• Niels
                Hi, In response to BOnfils questions. The systems of Bonfils were developed independantely of Fuokoka. I believe it was not until he presented his work to the
                Message 7 of 7 , Feb 16, 2006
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                  Hi,

                  In response to BOnfils questions.
                  The systems of Bonfils were developed independantely of Fuokoka. I
                  believe it was not until he presented his work to the Permaculture
                  community that he became aware of this fact.
                  I have made attempts to contact him, even as far as talking with Mark
                  Moodie, the author of Harm Wheatsmith.
                  The text for this book came from translations by Emilia Hazelip, now
                  deceased.
                  As for further ideas, perhaprs contact Permaculture Pyrenee, and let us
                  know how you get on, please.

                  Regards,
                  Niels
                  nocompost.blogspot.com

                  Berin Erturk wrote:

                  > re: "Harmonius Wheatsmith"
                  > I don't have an answer to your question but what Mr Bonfil does seems
                  > more than just "an adoption." He may not feel the need to make
                  > seedballs if birds and insects do not eat the seeds and weather
                  > conditions permit germination easily in his region. But the only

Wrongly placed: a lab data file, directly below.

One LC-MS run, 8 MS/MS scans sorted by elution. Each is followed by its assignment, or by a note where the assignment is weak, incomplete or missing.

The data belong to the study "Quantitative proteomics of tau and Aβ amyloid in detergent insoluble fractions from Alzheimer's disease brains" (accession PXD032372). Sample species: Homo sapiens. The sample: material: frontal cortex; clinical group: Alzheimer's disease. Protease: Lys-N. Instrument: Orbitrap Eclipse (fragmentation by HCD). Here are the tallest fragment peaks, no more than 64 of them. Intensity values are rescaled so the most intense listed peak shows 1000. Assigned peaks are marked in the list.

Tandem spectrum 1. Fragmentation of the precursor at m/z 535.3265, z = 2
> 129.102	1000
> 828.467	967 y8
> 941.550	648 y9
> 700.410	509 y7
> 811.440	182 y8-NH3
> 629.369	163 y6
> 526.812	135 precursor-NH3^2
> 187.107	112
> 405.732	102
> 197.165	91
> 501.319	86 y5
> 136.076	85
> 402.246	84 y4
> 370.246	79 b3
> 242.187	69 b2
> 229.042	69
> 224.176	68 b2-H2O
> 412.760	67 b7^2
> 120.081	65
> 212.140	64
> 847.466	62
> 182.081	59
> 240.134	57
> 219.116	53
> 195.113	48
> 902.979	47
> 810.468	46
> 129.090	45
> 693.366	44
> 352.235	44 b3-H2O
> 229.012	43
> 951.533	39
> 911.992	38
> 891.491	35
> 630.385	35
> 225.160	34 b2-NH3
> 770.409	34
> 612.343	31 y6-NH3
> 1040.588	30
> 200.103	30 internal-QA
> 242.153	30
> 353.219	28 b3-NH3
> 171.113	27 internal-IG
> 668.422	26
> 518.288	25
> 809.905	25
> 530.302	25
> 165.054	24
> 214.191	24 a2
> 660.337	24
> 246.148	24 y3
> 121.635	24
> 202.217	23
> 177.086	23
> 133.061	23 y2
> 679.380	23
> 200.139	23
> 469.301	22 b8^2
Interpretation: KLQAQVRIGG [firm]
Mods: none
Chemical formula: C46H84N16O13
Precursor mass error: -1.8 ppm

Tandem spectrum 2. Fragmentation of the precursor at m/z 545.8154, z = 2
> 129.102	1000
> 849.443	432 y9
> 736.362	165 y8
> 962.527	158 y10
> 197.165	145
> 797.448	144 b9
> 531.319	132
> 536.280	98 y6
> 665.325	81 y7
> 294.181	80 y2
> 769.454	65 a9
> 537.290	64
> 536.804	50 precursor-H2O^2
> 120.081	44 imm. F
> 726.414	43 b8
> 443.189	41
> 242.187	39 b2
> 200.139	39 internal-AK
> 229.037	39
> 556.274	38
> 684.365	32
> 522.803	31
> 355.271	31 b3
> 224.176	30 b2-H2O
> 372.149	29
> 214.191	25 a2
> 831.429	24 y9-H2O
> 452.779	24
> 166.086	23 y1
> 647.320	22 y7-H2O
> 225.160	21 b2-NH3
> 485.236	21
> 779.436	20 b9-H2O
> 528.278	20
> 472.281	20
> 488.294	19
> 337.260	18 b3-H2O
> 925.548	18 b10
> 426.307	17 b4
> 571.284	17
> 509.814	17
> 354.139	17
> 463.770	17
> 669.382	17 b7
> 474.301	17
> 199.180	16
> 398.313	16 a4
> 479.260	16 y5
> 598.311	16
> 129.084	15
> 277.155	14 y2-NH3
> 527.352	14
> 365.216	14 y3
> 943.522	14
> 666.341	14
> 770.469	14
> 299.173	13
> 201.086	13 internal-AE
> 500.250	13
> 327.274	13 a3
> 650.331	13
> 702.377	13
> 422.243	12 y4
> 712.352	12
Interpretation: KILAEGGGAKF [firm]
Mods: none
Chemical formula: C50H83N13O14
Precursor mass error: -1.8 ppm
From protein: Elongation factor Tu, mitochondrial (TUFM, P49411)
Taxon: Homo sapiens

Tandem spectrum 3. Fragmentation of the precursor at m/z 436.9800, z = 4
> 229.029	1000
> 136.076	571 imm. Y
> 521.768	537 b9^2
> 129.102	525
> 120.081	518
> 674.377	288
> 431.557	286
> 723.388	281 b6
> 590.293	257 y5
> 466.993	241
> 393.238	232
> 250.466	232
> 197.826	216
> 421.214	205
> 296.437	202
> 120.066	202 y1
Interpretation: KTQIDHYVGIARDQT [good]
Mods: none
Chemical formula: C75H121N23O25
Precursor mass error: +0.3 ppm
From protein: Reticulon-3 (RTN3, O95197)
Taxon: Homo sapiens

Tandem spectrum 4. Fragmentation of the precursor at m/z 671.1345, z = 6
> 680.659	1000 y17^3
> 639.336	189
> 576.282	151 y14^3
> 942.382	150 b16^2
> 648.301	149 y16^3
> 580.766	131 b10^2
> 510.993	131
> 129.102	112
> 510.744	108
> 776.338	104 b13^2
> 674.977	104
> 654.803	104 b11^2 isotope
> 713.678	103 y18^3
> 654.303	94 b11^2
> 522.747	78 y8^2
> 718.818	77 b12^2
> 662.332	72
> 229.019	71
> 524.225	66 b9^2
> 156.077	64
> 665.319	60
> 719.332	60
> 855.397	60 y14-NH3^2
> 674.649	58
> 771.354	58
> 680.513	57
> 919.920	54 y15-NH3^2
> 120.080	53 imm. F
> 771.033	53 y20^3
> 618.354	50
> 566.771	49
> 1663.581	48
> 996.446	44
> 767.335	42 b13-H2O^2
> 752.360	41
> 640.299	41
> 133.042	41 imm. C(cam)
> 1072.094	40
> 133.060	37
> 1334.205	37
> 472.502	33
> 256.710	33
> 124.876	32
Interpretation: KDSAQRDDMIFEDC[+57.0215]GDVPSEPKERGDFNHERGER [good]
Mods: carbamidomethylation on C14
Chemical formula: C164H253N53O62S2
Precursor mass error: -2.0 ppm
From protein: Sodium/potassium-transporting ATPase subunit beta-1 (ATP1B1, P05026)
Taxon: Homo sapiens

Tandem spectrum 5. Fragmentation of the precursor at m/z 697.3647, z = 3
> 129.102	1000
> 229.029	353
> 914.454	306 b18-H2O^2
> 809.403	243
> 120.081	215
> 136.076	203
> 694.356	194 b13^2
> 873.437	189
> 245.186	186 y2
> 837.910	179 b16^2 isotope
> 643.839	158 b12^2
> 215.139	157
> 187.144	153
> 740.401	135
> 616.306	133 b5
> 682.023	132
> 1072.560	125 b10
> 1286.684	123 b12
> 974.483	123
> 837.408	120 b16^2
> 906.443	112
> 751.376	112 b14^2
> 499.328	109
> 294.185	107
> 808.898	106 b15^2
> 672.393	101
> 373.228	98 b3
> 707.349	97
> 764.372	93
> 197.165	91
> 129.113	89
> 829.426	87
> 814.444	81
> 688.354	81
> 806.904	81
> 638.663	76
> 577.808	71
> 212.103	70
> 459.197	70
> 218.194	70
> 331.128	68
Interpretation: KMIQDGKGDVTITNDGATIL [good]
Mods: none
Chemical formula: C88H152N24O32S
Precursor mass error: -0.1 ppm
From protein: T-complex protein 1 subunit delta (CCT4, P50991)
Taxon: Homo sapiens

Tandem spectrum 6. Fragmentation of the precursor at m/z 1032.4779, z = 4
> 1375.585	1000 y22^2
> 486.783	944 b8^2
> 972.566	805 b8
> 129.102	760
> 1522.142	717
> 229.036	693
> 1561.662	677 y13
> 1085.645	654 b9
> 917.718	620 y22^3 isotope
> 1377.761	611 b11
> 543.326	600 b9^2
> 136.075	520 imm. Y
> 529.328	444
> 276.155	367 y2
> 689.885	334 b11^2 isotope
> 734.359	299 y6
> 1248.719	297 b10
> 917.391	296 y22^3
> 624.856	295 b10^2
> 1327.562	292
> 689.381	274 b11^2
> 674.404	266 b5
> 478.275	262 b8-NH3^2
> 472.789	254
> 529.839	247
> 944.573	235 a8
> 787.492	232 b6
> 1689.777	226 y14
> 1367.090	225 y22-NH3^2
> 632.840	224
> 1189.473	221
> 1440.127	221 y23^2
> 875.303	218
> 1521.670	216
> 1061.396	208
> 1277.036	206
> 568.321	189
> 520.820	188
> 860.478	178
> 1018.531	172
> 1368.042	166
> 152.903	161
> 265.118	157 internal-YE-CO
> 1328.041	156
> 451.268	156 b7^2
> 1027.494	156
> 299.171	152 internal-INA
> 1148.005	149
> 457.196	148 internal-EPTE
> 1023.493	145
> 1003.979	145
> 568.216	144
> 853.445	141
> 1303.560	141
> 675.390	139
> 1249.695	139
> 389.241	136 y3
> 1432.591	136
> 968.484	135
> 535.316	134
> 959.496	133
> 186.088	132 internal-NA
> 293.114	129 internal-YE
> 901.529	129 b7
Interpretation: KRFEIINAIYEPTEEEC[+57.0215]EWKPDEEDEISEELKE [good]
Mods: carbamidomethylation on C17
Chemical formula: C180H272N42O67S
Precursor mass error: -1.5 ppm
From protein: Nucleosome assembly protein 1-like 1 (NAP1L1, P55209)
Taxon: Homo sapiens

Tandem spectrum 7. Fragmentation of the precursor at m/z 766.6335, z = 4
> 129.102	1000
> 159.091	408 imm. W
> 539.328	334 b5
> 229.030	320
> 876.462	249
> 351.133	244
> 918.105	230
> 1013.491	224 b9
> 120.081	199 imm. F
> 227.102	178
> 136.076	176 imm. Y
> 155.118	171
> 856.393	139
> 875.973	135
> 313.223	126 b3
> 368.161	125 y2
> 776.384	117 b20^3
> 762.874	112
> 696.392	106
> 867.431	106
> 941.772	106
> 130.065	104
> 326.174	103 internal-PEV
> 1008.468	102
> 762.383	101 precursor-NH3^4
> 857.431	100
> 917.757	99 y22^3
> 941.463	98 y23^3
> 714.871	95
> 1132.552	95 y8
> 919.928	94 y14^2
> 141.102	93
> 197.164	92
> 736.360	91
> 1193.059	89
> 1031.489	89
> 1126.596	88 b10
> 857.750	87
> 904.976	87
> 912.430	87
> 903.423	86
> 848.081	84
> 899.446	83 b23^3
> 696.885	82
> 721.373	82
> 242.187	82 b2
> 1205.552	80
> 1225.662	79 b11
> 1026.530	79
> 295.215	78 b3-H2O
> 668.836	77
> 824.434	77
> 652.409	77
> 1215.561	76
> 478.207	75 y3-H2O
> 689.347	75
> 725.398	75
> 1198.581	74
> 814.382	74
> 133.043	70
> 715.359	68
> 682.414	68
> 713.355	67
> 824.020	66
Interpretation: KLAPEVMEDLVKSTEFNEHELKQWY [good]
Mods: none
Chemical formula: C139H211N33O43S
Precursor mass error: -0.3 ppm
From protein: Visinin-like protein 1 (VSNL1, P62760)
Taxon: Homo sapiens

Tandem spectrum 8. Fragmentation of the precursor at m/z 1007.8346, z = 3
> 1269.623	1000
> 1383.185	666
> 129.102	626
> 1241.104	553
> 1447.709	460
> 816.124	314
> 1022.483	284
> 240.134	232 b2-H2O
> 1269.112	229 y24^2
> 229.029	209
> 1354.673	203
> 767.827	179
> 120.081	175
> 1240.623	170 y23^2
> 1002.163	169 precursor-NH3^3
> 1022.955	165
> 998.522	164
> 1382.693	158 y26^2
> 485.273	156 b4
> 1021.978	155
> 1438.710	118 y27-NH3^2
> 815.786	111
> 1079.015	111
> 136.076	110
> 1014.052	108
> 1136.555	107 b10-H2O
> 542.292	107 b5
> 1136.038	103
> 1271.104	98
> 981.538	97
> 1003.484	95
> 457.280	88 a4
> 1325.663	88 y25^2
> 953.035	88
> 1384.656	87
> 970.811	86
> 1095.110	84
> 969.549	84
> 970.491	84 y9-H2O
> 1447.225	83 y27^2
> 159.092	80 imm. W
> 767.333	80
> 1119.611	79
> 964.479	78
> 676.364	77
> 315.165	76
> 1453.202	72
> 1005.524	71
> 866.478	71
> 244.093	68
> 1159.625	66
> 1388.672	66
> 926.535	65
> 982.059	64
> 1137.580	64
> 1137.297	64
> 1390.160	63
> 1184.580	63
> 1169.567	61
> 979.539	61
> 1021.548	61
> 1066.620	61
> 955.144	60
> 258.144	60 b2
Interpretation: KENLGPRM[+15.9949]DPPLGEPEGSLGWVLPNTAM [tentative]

> advantage of planting in rows seems easy harvesting whereas it has
                  > many disadvantages (like making plants more vulnerable to insects and
                  > diseases.)
                  > I guess the third crop is the problem for most of us. wheat + clower +
                  > ???? The only crop that is similar to rice concerning growing period
                  > is corn. (I don't feel like trying corn because I am in a region of
                  > industrial corn growers and GMO contamination is a risk)
                  > If you can find any alternative crops pls let us know. BTW your land
                  > is big enough even for a large family. 400 square meters will be
                  > sufficient for vegetables.
                  > Good luck farming,
                  > Berin Erturk
                  > Jade Farm,
                  > Turkey
                  >
                  > Shane Morkin <s_morkin@...> wrote:
                  > I have two subjects I wanted to ask the group about today: how to make a
                  > topographic map and opinions on the book ³Harmonius Wheatsmith.²
                  >
                  > I have 2500m2 of land 60km south of Paris, France that I just bought. For
                  > agricultural purposes, this is a small piece of land‹but I hope to grow as
                  > much of my own food there as possible by farming in a natural way. To
                  > start
                  > a survey of the land I want to make a topographical map. I thought I would
                  > use a ³Bunyip² hose level that I read about on page 232-233 of Bill
                  > Mollison¹s Permaculture book to map the contour lines. If anyone has any
                  > experience making topographical maps of land using this hose and water